that's really fascinating. As, as we increase access. One of the things I just saw is Cleveland Clinic is now charging for message. So some messages that go to clinicians in their inbox, right? So they can go into their MyChart and they can say, Hey, do a refill, and there's no charge for that. Or they can say just something simple and there's no charges for a whole host of things.

There's no charges. But then there's the, the other thing which is, oh, by the way, when I got home, I have these new symptoms and these new things are going on, things that would. A clinician 10 to 15 minutes. As we increase access, are you finding that the clinician burden is the other balancing of that skill that has to be considered and are there things you guys are doing around the, just the amount of messages they have in their inbox and whatnot?

Yeah.

So a couple of comments. I also saw the, the announcement that Cleveland Clinic will be charging, so we are not charging. We do have a high volume of messages, and this only as physician workload. There's no we just, I think three or four months ago, we undertook an initiative to just clean up the inbox, right?

So, for instance a very large number of messages just thank you messages, right? Patients being nice and thanking the physician for whatever service, right? I asked you a question, physician responded, and I sent a thank you message. The volume is so high that this is essentially a clutter so you said a nice thing to do, but essentially it's a clutter in, in, in physician inbox.

So how do we perhaps move that into a separate folder where physicians can go time to time and look at them, but it's not going to be in their inbox. So there are initiatives in at Jefferson to improve the physician experience from an inbox perspective. Right? But look, I mean, simple answer. Any advice, any question?

Every question, every advice is someone thinking, whether it's a physician or someone in their office. So there is certainly validity to the fact that this is a work for someone. It could be a nurse, like, so not all messages are answered by the physicians. Typically, someone triages the message and then before it gets to the physician.

But even that, someone is typically a nurse. Someone in the office and I have to believe that after a certain volume there is a good case to say how do we charge for the service that we are providing. We are not charging anything.

When I read the article, it sort of took me back and I'm like, oh, I've gotta see where they're going with this.

But then when I read it, I'm like, yeah, that makes sense. It's like if an architect, if you say, Hey, what do you think of my plan? And they look at it and go, yeah, it looks good. That took two seconds, although you still got their expertise. Or if you say, Hey, can you review my plan and submit it for for approval?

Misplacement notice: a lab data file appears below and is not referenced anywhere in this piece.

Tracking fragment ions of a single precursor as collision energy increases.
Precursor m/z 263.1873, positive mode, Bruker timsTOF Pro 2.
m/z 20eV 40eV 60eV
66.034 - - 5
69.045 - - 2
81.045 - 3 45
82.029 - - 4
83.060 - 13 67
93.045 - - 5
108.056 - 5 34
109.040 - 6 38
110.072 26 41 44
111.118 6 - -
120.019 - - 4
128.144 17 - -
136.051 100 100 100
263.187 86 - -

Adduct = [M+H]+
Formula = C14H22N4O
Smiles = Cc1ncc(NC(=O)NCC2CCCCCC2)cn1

Yeah. That's like, well wait a minute. I, I understand you sent this to me in email and you think it's no big deal, but that just represents a lot of schooling, a lot of expertise, and a lot And I think that's how they sort of looked at it and said, how much, how much effort is associated with this?

Without, without. All right. So you've given me a lot of time. I appreciate it. Let me give you a closing question here, and it is let's do a future question. So what technology are you keeping an eye on and you believe's gonna have an impact on healthcare over the next five years? So something that's maybe a little bit more out there than, than the normal stuff we're looking at.

Right.

Certainly ai, like, I mean, AI has not put a big dent in healthcare, right? Yeah.

We have, we, we haven't even started yet, right? We we're gonna see a

t of hype, I think on ERPM in:

Rpm, perhaps in chronic health patients and here and there, but ultimately long term, this is a technology where I believe that is gonna have a much larger, I think, impact on overall population. And lastly, generally look, as a, when we think about healthcare, we never talk about wellness. data Or We never talk about patients who are healthy.

Okay? And the result of data, like I'm wearing a Apple watch, I mean, I have to believe that you are doing something, I'm guessing. But regardless of whether you're logging your health information in an app or you, you have a variable or you are just using a telecon there is a ton of data that is being generated.

Your social interaction on. On social media, for instance, that is this, this all data is quantifiable and, is really a good predictor of a number of health metrics, whether it's behavior, whether it's mental health, whether it's physical health. And today our health system in general is not necessarily taking into account any of it.

And that's where I think the future. is Right now there are some health conscious, if you are a health conscious individual, you can set up your own regimens and you can use three or four different apps in your hospital data, in your lab results, and can create something. But the future, I think, is going to be a lot more integrated, perhaps 10 years from now. But it'll happen. Yeah.

ard to to staying in touch in:

Likewise, my friend. Thank you for having me and have a great 📍 day.